"Hey Big A What Do You Say?" - 8 Days to the Cup

By Anthony Stabile



$2 million; 1 1/16 miles; 2YO fillies


Open Mind, Go For Wand and Silverbulletday are some of the fantastic young ladies to have captured this event. My Flag splashed home in the mud to win in 1995 before her daughter Storm Flag Flying took the 2002 renewal at Arlington Park. Ria Antonia was put up via DQ in 2013 after She’s a Tiger bumped her in deep stretch.


"Hey Big A What Do You Say?" - 9 Days to the Cup

By Anthony Stabile


$1 million; 7 furlongs; 3up(f&m)


This race has become famous quite simply because Groupie Doll, the winner of the last pair of runnings and easily one of the more popular horses of this generation. When first contested in 2007 it was run at six furlongs because host track Monmouth Park isn’t configured for its intended distance.


"Hey Big A What Do You Say?" - 10 Days to the Cup

By Anthny Stabile


$1 million; 6 ½ furlongs (T); 3up


While most had been crying out for the Breeders’ Cup to add this event for years, it didn’t happen until 2008, when Desert Code stormed down the hill to pay $75 in a shocker. Since that event, three of five favorites have won, making it one of the most formful races to be run at the World Championships.


"Hey Big A What Do You Say?" - 11 Days to the Cup

By Anthony Stabile


$1 million; 1 mile; 3up


Another race launched in 2007, the thinking was that it was finally time for a Breeders’ Cup event that focuses on one of the more interesting equine athletes – the miler. Sprints are too short for them, routes too long for them but the mile, like the little bear’s porridge and bed, is just right.


"Hey Big A What Do You Say?" - 12 Days to the Cup

By Anthony Stabile



$1 million; 1 mile (T); 2YO


Contested for the first time back in 2007 when the Breeders’ Cup expanded to the current two day format, the Juvenile Turf finally offered U.S. runners with an affinity for the lawn a chance to notch a Cup score and gave the Europeans yet another reason to send runners in spades.


"Hey Big A What Do You Say?" - 13 Days to the Cup

By Anthony Stabile 
$1 million; 1 mile (T); 2YO fillies
In 2007, the Juvenile Turf was run for the first time over a boggy Monmouth Park turf course. 
It pitted the colts and geldings against fillies. A year later, the Juvenile Fillies Turf came into 
existence and has been a mainstay on the Friday program.

“Hey Big A, What Do You Say?”


“Anthony Cantore, call your office.”

If you’ve frequented a NYRA racetrack in the past couple of decades you’ve likely heard track announcer Tom Durkin, who will retire after the last race of the day at Saratoga on Sunday, Aug. 31, say these words at some point during your visit.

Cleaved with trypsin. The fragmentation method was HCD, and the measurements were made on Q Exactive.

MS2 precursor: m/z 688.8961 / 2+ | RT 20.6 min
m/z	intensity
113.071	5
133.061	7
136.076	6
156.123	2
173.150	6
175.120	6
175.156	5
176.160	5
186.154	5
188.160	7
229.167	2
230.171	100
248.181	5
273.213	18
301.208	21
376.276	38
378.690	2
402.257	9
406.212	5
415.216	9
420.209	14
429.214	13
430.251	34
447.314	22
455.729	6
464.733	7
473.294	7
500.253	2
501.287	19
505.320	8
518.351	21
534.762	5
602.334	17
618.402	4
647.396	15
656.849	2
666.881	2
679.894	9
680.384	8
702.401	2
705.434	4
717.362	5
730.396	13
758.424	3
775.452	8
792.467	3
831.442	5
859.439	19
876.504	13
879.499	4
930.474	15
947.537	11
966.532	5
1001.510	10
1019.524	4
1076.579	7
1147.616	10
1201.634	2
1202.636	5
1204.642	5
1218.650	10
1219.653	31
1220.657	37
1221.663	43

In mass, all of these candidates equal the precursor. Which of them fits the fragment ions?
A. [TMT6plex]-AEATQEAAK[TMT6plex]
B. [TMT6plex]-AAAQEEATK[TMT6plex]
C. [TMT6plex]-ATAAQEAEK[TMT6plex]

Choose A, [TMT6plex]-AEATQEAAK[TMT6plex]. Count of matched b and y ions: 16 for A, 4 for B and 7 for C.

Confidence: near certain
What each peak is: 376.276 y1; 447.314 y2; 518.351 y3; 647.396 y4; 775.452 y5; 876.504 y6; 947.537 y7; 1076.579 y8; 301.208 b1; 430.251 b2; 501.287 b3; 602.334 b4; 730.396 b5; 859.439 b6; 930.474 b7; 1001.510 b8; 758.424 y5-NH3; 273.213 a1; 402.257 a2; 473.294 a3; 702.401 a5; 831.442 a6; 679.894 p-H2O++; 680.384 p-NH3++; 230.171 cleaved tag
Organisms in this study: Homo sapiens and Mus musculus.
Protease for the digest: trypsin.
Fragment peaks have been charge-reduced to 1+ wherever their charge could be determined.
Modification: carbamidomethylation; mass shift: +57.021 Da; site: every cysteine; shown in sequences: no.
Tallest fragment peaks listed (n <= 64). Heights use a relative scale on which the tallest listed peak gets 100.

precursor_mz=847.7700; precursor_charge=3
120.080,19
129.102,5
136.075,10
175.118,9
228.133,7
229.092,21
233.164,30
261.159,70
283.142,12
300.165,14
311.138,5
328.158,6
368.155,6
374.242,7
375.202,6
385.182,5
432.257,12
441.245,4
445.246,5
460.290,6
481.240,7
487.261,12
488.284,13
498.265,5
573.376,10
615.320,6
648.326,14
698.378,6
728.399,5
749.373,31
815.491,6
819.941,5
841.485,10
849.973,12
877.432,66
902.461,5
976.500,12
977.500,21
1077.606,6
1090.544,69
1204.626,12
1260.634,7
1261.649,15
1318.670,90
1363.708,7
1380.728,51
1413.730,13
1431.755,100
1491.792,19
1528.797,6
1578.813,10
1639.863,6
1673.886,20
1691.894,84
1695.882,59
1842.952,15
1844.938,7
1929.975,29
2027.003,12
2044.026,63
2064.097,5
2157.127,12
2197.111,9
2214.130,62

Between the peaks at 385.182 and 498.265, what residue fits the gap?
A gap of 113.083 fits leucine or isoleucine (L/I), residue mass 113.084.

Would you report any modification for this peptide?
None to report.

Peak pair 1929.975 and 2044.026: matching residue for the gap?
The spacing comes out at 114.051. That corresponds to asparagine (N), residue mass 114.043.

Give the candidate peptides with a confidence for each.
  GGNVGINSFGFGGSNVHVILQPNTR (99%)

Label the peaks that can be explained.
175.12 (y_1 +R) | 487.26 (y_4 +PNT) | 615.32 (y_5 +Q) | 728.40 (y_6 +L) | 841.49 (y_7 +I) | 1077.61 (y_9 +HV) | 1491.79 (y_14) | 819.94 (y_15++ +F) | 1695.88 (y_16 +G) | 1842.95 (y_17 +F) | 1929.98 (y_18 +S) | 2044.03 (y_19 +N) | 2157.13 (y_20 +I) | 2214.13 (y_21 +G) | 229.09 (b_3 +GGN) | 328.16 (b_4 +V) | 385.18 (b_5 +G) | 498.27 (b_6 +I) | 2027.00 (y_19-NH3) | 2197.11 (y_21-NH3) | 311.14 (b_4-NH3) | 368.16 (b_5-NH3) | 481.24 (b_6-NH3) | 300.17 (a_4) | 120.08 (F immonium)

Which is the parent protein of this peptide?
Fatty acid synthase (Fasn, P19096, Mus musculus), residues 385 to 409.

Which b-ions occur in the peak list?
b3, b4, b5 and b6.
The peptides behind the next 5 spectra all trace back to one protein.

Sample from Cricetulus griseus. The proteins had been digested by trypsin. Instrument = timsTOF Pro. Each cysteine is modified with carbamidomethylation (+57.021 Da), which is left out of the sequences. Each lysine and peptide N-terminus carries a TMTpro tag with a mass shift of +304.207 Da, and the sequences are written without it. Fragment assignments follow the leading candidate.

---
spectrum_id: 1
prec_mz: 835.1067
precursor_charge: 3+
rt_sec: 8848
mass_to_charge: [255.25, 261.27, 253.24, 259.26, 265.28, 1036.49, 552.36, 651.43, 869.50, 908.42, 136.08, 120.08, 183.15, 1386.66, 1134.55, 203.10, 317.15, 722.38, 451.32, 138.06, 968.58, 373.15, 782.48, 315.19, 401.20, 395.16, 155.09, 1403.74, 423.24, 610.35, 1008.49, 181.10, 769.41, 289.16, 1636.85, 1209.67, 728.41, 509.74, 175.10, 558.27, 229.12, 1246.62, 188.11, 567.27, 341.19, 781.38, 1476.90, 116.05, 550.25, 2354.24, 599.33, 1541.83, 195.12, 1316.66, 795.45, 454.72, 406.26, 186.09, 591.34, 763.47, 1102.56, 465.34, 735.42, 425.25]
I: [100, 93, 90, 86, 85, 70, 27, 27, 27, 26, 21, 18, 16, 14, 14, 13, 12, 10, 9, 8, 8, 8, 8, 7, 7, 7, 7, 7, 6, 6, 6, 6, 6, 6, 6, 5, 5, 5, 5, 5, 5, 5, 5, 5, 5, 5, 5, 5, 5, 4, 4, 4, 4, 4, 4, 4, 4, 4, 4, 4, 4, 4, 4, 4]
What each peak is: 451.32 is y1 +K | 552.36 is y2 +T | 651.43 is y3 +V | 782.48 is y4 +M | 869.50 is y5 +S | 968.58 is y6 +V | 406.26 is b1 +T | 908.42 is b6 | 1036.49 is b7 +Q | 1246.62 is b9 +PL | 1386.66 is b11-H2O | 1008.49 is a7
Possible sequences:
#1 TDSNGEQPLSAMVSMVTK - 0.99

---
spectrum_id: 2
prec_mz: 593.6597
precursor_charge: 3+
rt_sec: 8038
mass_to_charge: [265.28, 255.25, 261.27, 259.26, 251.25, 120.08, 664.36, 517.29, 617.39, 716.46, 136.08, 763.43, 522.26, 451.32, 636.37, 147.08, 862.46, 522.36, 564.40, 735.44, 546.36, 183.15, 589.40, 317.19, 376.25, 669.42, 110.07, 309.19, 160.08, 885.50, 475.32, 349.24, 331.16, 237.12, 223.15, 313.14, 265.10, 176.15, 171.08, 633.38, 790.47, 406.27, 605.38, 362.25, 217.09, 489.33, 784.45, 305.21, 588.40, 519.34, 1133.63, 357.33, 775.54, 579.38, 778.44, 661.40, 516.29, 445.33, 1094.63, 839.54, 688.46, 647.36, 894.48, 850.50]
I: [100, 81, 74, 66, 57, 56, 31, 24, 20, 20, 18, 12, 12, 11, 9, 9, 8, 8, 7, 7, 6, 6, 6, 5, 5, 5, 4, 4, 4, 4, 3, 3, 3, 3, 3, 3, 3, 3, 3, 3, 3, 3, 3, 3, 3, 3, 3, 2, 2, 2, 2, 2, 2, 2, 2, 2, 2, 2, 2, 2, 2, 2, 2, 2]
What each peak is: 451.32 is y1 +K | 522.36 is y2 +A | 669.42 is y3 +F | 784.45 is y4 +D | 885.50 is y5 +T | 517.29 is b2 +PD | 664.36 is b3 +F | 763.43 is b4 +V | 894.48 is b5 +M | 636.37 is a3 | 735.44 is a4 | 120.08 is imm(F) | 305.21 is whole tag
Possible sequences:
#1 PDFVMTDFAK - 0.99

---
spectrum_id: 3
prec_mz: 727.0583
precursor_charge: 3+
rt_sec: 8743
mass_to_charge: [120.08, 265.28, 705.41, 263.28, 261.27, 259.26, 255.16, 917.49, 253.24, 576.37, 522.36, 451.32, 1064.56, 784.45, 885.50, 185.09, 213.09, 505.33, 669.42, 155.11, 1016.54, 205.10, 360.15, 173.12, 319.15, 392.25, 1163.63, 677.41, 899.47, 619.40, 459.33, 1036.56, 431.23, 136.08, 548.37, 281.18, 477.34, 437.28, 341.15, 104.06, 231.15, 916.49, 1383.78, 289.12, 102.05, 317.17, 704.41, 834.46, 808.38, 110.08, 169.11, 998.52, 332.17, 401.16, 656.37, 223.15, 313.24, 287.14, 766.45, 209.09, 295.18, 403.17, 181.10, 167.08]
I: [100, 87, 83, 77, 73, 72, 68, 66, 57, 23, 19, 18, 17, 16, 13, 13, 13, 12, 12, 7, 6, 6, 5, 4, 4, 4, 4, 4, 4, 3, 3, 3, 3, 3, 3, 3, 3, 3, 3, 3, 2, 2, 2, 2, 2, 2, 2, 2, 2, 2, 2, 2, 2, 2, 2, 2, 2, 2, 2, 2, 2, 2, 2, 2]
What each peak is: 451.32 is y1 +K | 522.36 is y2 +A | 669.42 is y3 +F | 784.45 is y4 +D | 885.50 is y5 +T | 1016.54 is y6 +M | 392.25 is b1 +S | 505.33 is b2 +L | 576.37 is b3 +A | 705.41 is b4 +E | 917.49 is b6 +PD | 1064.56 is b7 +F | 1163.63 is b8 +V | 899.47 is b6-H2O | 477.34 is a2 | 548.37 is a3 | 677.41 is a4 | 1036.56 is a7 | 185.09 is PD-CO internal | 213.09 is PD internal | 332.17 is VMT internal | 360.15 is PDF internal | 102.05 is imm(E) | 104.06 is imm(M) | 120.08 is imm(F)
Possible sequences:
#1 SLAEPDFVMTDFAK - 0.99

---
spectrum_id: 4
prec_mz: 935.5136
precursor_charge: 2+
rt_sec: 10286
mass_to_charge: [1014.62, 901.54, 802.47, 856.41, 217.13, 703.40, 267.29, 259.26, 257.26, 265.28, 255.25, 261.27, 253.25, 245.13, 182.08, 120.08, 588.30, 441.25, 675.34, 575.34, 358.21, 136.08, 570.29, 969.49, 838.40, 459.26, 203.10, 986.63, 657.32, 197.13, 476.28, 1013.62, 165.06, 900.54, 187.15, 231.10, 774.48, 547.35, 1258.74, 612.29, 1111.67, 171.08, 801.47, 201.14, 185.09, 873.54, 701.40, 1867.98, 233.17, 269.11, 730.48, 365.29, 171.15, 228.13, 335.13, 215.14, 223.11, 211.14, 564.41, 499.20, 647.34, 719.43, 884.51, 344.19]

Anthony Cantore never worked for NYRA and probably never will. Cantore is Durkin’s childhood friend whose name he invoked at a county fair one night when he was tired of using the usual “testing 1, 2, 3…” associated with a microphone and P.A. system test.

“Hey Big A, What Do You Say?”

Dear Wicked Strong,
Let me start out by saying I’ve been a big fan of yours ever since you broke your maiden at Belmont Park in your second start. I cashed a pretty nice win bet on you that day at 4-1 and immediately but you on my early list of Derby contenders.
You solidified your position with a solid third in the Remsen when you were gaining ground on my top two Derby prospects at the time, Honor Code and Cairo prince, and certainly appeared to be a horse that would relish a distance of ground. Needless to say, I was pretty excited. And then came Gulfstream Park.

“Hey Big A, What Do You Say?”

I haven’t been excited going into a weekend in the manner I was this past Saturday since the Breeders’ Cup last November. A ton of great racing was slated for Dubai, Gulfstream and the Fair Grounds and my 37th birthday was all set for Monday.
The way I figured, I’d win four figures Saturday, watch the Kentucky game with my HRRN Live! tag-team partner Chad Summers on Sunday then blow it out with family and friends, including my main man Jack Daniels on Monday.

“Hey Big A, What Do You Say?”

The past few weeks on the 2014 Kentucky Derby trail are a great example of how the pendulum can swing crazy in the Sport of Kings, especially around this time each and every year.

We’ve had three major preps, a breakthrough performance and a couple of pretty significant defections from the Shug McGaughey barn, meaning the trainer of last year’s winner, Orb, seemingly will not get a chance to win the roses in back-to-back years.